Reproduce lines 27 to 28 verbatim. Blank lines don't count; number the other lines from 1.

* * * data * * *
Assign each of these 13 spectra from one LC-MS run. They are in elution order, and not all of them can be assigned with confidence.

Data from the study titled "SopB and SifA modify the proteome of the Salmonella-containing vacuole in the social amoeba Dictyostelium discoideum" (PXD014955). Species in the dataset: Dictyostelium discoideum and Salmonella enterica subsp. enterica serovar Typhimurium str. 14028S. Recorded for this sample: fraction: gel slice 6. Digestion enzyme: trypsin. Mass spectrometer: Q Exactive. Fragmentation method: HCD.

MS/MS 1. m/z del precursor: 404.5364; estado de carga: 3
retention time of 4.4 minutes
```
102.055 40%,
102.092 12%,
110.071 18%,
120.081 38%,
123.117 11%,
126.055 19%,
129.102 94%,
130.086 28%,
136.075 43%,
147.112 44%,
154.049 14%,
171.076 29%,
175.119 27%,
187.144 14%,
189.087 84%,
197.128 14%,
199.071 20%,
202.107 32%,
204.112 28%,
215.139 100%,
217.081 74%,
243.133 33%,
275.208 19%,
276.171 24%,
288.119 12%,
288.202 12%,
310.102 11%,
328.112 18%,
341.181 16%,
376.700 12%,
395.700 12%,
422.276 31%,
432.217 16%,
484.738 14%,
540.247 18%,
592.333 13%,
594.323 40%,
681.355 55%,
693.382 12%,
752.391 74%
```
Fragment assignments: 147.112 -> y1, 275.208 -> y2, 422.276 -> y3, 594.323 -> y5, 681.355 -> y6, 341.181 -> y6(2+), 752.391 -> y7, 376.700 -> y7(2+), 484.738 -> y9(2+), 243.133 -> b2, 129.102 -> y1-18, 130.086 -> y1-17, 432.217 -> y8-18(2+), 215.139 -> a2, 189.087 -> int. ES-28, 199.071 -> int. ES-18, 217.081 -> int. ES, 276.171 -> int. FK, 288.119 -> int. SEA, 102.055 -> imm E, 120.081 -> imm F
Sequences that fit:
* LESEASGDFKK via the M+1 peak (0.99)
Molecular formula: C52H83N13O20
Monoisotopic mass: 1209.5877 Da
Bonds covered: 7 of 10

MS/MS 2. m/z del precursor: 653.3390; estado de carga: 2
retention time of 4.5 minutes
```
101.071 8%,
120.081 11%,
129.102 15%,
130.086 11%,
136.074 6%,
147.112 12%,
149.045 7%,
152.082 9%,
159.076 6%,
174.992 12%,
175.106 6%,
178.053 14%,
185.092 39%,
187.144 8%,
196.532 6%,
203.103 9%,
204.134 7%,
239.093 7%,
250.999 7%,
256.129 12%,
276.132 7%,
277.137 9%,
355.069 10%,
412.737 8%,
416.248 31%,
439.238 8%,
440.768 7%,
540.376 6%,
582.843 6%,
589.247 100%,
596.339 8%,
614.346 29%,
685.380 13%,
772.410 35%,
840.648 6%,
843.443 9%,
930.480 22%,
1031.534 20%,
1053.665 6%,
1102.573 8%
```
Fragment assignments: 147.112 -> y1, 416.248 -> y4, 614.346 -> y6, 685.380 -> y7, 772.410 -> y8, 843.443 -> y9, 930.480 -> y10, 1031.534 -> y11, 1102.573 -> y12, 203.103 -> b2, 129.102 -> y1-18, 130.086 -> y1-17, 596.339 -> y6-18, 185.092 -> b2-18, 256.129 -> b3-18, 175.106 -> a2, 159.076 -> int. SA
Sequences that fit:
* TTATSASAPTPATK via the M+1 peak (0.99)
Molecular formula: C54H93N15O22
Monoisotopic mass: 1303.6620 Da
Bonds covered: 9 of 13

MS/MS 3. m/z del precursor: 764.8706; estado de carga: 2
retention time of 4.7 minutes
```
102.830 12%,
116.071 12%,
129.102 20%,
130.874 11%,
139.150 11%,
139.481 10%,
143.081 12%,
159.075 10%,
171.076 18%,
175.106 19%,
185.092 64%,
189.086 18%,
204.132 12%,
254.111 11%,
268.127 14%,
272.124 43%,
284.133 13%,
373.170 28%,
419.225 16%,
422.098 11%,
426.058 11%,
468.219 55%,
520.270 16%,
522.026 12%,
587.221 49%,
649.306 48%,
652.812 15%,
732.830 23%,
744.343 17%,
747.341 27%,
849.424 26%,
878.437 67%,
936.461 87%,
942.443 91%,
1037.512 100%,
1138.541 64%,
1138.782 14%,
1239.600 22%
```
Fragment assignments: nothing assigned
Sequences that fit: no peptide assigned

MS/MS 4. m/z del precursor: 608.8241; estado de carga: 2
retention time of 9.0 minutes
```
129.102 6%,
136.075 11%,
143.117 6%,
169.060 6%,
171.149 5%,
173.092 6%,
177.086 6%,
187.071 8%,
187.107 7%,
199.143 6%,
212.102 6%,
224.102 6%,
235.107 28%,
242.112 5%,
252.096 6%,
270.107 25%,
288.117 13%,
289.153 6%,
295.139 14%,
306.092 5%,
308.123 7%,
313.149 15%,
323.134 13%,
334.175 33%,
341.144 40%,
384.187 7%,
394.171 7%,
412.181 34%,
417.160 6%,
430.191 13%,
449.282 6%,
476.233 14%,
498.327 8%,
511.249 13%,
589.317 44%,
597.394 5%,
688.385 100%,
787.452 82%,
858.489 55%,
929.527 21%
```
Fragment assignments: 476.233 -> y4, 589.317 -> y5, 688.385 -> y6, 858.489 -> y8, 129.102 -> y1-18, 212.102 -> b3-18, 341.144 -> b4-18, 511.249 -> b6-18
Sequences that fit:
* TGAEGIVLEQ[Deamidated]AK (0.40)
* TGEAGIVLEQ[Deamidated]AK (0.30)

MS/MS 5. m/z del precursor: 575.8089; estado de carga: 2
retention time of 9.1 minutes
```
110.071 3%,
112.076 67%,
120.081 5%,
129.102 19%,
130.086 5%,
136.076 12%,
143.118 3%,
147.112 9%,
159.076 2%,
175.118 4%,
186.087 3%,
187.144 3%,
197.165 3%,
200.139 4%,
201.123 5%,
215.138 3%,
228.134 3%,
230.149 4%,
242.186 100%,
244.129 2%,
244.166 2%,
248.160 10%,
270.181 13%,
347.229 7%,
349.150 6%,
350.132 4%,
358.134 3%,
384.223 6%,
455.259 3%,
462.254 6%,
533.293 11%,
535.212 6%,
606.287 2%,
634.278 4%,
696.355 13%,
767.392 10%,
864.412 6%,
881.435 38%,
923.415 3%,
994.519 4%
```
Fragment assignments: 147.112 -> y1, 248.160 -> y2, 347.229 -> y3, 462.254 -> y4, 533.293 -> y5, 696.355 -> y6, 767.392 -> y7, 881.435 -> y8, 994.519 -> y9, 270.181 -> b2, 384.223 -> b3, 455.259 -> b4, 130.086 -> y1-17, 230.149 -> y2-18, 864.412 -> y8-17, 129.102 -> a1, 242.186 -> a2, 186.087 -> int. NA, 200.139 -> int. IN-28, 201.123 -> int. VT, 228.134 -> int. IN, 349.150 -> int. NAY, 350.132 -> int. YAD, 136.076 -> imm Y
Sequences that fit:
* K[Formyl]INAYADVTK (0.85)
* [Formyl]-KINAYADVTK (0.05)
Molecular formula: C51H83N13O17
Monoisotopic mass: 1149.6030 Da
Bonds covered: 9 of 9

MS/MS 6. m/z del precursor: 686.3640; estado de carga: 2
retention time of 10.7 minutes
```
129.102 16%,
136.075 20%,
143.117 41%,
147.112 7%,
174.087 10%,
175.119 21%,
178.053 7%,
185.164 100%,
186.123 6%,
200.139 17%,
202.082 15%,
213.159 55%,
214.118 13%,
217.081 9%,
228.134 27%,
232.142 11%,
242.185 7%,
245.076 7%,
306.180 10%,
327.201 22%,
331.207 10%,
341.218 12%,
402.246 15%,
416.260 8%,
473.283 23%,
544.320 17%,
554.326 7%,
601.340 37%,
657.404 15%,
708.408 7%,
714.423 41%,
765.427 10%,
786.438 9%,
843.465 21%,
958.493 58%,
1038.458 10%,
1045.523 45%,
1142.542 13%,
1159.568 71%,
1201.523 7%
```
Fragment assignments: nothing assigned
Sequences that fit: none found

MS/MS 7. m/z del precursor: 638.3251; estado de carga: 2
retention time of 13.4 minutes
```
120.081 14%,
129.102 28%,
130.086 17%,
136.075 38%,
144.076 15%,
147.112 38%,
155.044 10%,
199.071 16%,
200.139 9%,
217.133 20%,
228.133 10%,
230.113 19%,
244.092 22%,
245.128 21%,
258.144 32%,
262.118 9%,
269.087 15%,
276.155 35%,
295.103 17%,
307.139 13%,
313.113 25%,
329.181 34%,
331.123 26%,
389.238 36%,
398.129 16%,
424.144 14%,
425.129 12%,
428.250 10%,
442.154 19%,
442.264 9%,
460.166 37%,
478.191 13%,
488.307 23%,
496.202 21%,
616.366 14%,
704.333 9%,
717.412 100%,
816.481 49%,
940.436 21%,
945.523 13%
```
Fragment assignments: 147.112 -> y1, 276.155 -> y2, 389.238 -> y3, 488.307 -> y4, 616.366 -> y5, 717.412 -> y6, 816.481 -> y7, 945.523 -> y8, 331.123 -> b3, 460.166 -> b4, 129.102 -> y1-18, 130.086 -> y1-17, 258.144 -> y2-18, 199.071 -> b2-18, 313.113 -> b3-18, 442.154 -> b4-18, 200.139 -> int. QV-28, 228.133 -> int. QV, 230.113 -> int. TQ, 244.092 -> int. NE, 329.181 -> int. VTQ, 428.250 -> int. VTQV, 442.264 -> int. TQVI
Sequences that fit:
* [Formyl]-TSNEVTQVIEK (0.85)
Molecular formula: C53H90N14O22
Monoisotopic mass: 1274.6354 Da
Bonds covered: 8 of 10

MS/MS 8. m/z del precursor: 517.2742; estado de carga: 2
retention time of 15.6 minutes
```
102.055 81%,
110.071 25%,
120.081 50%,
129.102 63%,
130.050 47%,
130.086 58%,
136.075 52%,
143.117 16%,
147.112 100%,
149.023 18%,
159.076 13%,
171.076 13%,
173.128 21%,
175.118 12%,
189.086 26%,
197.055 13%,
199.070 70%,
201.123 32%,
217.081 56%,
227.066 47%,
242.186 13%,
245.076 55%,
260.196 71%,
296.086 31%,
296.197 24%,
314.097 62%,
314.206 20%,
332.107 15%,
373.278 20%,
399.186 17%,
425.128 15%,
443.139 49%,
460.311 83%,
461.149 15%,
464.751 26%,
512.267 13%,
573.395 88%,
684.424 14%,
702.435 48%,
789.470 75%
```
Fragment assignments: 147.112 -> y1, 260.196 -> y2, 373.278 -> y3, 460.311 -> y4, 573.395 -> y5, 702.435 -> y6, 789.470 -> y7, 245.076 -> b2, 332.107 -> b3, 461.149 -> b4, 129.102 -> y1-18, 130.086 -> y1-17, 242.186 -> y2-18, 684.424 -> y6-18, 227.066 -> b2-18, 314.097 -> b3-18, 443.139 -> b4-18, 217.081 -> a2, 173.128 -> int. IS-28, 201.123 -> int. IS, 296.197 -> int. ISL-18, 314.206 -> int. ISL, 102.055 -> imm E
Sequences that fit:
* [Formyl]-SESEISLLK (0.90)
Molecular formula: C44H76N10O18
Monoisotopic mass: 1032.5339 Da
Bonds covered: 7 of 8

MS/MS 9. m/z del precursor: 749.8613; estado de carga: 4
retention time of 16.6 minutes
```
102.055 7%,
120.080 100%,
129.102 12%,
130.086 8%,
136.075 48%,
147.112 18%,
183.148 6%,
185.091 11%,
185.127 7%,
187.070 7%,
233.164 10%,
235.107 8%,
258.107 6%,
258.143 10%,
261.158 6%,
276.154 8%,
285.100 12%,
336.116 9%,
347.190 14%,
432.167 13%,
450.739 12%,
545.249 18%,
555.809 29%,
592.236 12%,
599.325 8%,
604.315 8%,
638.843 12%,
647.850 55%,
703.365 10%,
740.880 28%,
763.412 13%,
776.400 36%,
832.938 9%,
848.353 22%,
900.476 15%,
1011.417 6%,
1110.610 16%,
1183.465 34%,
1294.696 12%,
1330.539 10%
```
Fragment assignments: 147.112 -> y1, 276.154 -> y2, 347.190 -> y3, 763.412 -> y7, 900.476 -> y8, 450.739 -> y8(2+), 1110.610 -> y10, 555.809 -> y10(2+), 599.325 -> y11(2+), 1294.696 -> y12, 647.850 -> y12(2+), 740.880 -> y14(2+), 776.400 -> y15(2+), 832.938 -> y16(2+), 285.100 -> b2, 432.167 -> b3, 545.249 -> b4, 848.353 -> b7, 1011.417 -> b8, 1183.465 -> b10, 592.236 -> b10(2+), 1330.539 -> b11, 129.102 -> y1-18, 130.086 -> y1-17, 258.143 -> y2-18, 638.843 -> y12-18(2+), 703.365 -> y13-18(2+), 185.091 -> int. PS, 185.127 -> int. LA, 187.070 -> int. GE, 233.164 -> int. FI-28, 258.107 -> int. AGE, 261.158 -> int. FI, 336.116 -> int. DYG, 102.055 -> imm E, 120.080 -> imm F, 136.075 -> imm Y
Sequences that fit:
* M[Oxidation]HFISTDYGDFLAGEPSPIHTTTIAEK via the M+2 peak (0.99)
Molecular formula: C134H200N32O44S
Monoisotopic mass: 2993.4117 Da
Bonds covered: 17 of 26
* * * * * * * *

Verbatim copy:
243.133 33%,
275.208 19%,